Editor: Deborah Sesok-Pizzini, MD, MBA, professor, Department of Clinical Pathology and Laboratory Medicine, Perelman School of Medicine, University of Pennsylvania, Philadelphia, and chief, Division of Transfusion Medicine, Children’s Hospital of Philadelphia.
Trends in perioperative RBC transfusion from index cases in five surgical specialties
July 2018—In recent years, greater attention has been given to patient blood management. While contemporary national guidelines recommend restrictive red blood cell transfusion, it is not known whether such transfusions have decreased in surgical patients. Approximately 11 million RBC transfusions are performed annually, and two-thirds of those are for patients in the perioperative period.
The authors conducted a study to analyze whether RBC transfusions are decreasing in surgical patients. They performed a retrospective review of the National Surgical Quality Improvement Program database from 2011 through 2015 and studied five surgical specialties: neurosurgery, thoracic surgery, gynecologic surgery, orthopedic surgery, and vascular surgery. The study compared patient characteristics, preoperative laboratory values, and surgery details. The primary outcome was perioperative RBC transfusion, which was compared over the five-year period. The results showed that RBC transfusion decreased in all surgical specialties except thoracic and gynecologic surgery. The most significant decrease occurred in orthopedic patients, falling from 22.4 percent in 2011 to 6.3 percent in 2015 (P≤.0001). Of interest, high-risk patients had a greater reduction in the number of transfusions compared with low-risk patients, and there were no increases in myocardial infarction or renal failure in any specialty after surgery. The authors concluded that their study shows that RBC transfusions are decreasing among multiple surgical specialties, with no apparent increase in the adverse events of renal failure or myocardial infarction. Due to the infectious and noninfectious complications of blood transfusions, restricting RBC transfusions is important. This study suggests that an upswing in patient blood-management programs and increasing provider awareness are helping to reduce unnecessary transfusions.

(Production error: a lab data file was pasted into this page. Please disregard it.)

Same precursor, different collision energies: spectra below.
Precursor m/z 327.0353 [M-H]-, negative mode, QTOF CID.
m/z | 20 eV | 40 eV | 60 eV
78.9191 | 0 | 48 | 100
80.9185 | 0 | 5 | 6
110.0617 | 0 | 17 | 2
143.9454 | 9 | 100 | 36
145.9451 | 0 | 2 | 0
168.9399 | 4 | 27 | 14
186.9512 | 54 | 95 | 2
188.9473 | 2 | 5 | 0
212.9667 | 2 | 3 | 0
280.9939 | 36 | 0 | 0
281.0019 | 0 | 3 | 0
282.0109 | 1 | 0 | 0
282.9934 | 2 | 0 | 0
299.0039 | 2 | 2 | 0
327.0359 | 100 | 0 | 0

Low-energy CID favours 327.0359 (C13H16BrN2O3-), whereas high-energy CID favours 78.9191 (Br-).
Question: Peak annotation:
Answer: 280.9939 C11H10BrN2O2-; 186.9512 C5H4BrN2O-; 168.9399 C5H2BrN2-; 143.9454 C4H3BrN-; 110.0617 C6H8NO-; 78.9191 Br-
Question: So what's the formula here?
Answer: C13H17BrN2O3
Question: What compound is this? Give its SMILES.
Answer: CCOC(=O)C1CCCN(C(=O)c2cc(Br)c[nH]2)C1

Mazzeffi MA, See JM, Williams B, et al. Five-year trends in perioperative red blood cell transfusion from index cases in five surgical specialties: 2011 to 2015. Transfusion. 2018;58:1271–1278.
Correspondence: Dr. Michael A. Mazzeffi at email@example.com
Mild TBI and risk of Parkinson disease: a chronic effects of neurotrauma consortium study
Mild traumatic brain injury, or concussion, affects approximately 42 million people worldwide each year. Among the groups most impacted by mild traumatic brain injury (mTBI) are athletes, military personnel, and the elderly. Long-lasting neurobehavioral consequences of mTBI include several psychiatric and neurodegenerative diseases. The Institute of Medicine has concluded that there is evidence to associate moderate to severe TBI with a clinical diagnosis of Parkinson disease. The authors investigated the risk of Parkinson disease after TBI or mTBI among patients in the Veterans Health Administration (VHA) database. They conducted a retrospective cohort study of 325,870 patients from October 2002 to September 2014 using the database. The authors age-matched 1:1 patients with a TBI diagnosis to a random sample of patients without TBI. All patients were 18 years or older and did not have Parkinson disease or dementia at baseline. TBI severity was defined as mild versus moderate-severe. Compared to patients without TBI, those with it were more likely to be diagnosed with Parkinson disease (hazard ratio, 0.58 versus 0.31 percent). TBI severity analysis also showed that patients with mTBI were more likely to be diagnosed with Parkinson disease than controls without TBI (hazard ratio, 0.47 versus 0.31 percent). The authors concluded that prior TBI was associated with an increased risk of being diagnosed with Parkinson disease during a 12-year follow-up and associated with a two-year earlier age of diagnosis of the disease. These data may contribute to understanding the association of TBI and Parkinson disease and the need to identify modifiable risk factors. The study focuses on the importance of this association for active-duty military and veteran populations, and it may have implications for athletes and other civilians as well.
Gardner RC, Byers AL, Barnes DE, et al. Mild TBI and risk of Parkinson disease: a chronic effects of neurotrauma consortium study. Neurol. 2018. doi:10.1212/WNL.0000000000005522.
Correspondence: Dr. Raquel C. Gardner at firstname.lastname@example.org